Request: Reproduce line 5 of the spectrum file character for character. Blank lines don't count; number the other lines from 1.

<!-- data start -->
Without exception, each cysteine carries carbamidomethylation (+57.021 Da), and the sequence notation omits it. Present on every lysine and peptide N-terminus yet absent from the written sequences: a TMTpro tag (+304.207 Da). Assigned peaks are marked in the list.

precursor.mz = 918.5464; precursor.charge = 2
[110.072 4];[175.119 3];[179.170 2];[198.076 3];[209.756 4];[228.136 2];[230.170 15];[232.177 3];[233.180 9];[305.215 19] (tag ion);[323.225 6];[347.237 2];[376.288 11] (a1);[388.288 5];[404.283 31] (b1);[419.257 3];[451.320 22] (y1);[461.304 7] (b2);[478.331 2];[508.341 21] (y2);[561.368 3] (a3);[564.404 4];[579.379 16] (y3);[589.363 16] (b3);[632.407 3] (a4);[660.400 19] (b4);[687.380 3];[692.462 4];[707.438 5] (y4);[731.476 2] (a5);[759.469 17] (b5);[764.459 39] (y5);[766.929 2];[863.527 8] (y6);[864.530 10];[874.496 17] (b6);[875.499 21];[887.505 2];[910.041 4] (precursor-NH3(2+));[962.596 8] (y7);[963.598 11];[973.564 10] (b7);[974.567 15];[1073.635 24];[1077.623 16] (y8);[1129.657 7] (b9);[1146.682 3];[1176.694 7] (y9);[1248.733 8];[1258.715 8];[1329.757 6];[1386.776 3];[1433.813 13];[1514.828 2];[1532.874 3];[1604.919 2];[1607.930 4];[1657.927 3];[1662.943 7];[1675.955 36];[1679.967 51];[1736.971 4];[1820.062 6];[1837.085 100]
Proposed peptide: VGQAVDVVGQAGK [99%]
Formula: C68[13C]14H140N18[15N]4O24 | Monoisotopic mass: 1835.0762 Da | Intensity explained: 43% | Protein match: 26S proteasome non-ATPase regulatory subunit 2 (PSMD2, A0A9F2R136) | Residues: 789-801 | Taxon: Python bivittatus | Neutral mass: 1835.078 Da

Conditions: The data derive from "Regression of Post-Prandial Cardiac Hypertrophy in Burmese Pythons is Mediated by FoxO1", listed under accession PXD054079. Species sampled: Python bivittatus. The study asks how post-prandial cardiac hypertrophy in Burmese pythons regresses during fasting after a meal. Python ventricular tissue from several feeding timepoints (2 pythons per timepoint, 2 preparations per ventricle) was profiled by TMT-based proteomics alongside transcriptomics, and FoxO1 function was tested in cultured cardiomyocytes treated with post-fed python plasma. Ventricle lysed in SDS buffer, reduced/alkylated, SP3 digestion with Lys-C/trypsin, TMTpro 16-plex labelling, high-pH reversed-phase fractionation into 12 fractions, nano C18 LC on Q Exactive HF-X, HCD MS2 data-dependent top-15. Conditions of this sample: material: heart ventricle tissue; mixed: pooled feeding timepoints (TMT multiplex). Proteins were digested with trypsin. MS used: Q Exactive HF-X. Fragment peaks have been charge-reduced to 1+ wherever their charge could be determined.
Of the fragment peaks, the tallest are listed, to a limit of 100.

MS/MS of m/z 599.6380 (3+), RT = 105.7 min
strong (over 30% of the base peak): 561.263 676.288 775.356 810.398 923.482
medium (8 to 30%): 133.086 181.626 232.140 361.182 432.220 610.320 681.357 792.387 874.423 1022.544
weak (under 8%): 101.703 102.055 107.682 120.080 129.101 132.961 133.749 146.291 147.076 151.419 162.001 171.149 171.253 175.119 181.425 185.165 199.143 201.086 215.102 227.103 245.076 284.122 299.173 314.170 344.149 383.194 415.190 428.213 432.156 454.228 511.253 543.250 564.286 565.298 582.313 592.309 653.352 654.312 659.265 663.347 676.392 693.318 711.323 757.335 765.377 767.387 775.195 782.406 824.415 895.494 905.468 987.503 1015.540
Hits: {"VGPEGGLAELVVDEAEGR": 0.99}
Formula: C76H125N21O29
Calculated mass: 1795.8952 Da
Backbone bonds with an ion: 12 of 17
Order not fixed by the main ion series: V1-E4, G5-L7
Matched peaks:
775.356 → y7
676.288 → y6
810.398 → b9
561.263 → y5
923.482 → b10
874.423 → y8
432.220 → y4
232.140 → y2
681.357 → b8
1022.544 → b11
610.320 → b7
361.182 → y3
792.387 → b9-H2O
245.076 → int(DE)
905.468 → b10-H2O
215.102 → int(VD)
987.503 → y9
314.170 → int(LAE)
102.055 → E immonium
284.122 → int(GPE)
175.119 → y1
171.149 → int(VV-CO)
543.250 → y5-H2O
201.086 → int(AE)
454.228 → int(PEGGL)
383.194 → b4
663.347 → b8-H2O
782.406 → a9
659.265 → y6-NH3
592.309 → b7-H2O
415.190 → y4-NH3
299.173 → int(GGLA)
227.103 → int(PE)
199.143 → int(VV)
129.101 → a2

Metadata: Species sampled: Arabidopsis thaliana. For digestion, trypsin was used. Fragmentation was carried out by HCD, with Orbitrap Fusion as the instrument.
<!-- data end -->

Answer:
Formula: C68[13C]14H140N18[15N]4O24 | Monoisotopic mass: 1835.0762 Da | Intensity explained: 43% | Protein match: 26S proteasome non-ATPase regulatory subunit 2 (PSMD2, A0A9F2R136) | Residues: 789-801 | Taxon: Python bivittatus | Neutral mass: 1835.078 Da